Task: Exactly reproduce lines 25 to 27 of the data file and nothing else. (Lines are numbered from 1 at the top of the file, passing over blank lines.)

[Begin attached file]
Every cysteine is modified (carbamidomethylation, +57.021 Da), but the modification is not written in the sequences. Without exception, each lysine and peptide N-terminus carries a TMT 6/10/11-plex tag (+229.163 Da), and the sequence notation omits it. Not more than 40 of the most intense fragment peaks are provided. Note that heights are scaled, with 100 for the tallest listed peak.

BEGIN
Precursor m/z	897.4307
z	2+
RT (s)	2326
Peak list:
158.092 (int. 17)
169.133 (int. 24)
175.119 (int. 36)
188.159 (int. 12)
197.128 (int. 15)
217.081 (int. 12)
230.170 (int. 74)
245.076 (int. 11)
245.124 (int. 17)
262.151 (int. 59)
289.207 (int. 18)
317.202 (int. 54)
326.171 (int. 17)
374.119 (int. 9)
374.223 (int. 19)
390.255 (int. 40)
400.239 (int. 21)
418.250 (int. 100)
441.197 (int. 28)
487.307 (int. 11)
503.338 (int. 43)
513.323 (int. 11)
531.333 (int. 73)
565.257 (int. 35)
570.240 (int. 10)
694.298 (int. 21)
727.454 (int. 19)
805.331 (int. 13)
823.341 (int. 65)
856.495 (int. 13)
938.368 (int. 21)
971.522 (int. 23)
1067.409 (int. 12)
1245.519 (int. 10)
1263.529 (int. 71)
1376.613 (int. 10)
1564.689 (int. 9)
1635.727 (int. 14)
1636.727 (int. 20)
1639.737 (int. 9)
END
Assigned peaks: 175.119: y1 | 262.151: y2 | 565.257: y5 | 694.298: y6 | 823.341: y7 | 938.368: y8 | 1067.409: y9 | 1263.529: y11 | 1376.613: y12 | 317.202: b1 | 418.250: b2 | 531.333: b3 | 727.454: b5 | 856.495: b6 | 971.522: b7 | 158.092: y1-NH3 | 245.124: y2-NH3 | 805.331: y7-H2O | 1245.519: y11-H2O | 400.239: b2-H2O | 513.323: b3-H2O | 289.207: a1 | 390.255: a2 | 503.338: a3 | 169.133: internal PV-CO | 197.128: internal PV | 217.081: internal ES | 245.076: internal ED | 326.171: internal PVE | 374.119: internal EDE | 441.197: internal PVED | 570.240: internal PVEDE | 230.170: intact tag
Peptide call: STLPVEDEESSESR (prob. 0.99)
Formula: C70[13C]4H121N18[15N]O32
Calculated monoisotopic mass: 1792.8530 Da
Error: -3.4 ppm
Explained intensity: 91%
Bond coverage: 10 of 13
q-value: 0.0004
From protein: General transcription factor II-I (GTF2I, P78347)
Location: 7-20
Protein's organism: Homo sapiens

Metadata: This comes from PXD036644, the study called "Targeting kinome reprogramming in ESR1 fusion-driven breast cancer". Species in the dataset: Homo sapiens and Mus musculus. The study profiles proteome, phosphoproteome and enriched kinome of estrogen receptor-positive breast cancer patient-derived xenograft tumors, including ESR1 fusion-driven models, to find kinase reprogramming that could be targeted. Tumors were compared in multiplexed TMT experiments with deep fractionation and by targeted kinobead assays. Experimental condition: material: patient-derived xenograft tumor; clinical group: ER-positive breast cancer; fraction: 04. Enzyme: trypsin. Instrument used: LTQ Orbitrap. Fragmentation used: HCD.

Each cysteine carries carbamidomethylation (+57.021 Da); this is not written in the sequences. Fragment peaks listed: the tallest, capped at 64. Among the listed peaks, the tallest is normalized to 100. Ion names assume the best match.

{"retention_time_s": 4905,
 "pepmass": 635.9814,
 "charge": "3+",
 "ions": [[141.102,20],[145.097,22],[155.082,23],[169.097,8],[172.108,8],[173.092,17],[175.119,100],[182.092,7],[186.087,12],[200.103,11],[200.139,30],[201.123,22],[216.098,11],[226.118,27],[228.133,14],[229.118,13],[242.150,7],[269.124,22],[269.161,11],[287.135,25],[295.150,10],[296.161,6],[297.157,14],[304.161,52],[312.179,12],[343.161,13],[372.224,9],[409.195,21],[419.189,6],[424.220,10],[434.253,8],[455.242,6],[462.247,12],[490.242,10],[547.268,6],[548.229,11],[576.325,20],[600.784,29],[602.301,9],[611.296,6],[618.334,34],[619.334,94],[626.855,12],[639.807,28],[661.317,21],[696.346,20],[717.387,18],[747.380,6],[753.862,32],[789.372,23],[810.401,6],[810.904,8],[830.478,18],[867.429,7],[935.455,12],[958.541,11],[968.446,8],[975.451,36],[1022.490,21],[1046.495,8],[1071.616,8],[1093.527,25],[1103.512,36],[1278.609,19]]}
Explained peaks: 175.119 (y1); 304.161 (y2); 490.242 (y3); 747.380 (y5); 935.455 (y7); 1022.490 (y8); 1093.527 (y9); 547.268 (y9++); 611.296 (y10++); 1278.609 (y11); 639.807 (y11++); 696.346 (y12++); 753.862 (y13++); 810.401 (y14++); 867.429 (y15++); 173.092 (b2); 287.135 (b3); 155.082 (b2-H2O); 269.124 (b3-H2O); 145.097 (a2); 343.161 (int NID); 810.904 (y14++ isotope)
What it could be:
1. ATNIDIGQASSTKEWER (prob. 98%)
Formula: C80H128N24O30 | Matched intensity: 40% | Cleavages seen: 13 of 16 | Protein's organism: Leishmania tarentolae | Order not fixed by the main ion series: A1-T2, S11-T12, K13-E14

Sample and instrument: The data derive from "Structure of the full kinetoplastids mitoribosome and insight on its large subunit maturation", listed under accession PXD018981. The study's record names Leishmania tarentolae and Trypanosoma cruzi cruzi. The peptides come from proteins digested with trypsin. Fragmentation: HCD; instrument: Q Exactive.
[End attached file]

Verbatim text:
441.197 (int. 28)
487.307 (int. 11)
503.338 (int. 43)